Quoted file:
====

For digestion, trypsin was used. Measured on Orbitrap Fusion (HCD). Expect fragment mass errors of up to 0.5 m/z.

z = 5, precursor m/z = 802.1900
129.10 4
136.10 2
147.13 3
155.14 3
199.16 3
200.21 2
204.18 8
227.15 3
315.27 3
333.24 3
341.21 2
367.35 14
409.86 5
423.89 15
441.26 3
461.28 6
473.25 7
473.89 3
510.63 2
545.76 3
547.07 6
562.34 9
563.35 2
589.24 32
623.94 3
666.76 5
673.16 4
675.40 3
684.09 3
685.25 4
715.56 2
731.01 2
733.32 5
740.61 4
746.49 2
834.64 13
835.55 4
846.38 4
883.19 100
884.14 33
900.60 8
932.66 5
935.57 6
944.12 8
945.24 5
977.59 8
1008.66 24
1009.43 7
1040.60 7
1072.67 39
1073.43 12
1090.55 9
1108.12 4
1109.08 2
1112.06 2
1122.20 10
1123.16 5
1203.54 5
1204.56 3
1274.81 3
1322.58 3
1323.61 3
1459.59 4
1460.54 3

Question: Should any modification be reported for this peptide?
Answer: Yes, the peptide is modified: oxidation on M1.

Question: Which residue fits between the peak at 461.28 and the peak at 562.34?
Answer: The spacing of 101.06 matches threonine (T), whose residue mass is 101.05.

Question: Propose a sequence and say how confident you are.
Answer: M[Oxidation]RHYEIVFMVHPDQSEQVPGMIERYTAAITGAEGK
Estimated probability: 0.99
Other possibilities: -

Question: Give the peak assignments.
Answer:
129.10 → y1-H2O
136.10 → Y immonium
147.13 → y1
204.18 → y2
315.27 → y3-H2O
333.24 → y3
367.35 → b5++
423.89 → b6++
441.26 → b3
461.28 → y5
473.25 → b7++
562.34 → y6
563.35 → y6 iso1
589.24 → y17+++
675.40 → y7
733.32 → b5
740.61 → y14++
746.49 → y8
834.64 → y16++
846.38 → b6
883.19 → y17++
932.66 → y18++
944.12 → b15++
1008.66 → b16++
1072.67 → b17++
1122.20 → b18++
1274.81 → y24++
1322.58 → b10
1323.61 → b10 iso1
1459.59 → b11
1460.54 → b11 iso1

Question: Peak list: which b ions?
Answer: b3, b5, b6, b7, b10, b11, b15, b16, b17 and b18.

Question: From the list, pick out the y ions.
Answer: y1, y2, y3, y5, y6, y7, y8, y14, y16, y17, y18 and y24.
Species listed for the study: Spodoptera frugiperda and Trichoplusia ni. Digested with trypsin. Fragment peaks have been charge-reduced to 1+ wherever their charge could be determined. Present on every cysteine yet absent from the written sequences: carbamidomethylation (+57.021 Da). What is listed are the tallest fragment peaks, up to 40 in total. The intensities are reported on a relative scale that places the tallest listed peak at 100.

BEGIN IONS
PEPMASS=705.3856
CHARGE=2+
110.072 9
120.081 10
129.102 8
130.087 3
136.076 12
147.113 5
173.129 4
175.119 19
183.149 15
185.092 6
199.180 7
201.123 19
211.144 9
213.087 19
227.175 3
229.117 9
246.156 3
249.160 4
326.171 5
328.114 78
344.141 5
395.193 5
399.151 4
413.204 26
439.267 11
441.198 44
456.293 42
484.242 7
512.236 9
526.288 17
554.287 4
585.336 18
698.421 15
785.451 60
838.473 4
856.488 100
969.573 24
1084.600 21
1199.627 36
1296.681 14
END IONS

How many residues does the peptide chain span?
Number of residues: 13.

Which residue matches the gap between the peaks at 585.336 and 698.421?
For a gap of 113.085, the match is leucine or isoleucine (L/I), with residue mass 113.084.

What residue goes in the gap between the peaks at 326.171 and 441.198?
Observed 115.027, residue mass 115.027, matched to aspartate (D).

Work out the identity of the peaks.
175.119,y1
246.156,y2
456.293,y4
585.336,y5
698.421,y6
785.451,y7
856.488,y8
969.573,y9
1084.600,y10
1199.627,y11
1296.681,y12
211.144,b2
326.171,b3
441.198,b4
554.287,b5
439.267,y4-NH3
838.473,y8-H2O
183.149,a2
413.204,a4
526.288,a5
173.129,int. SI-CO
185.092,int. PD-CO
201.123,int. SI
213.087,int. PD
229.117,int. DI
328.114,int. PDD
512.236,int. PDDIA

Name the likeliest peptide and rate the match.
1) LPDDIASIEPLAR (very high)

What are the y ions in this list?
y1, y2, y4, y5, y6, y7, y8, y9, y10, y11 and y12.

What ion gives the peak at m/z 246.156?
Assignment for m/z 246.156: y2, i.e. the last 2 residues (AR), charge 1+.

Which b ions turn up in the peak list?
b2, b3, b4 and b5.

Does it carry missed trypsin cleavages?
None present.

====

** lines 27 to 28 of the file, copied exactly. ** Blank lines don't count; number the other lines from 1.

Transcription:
623.94 3
666.76 5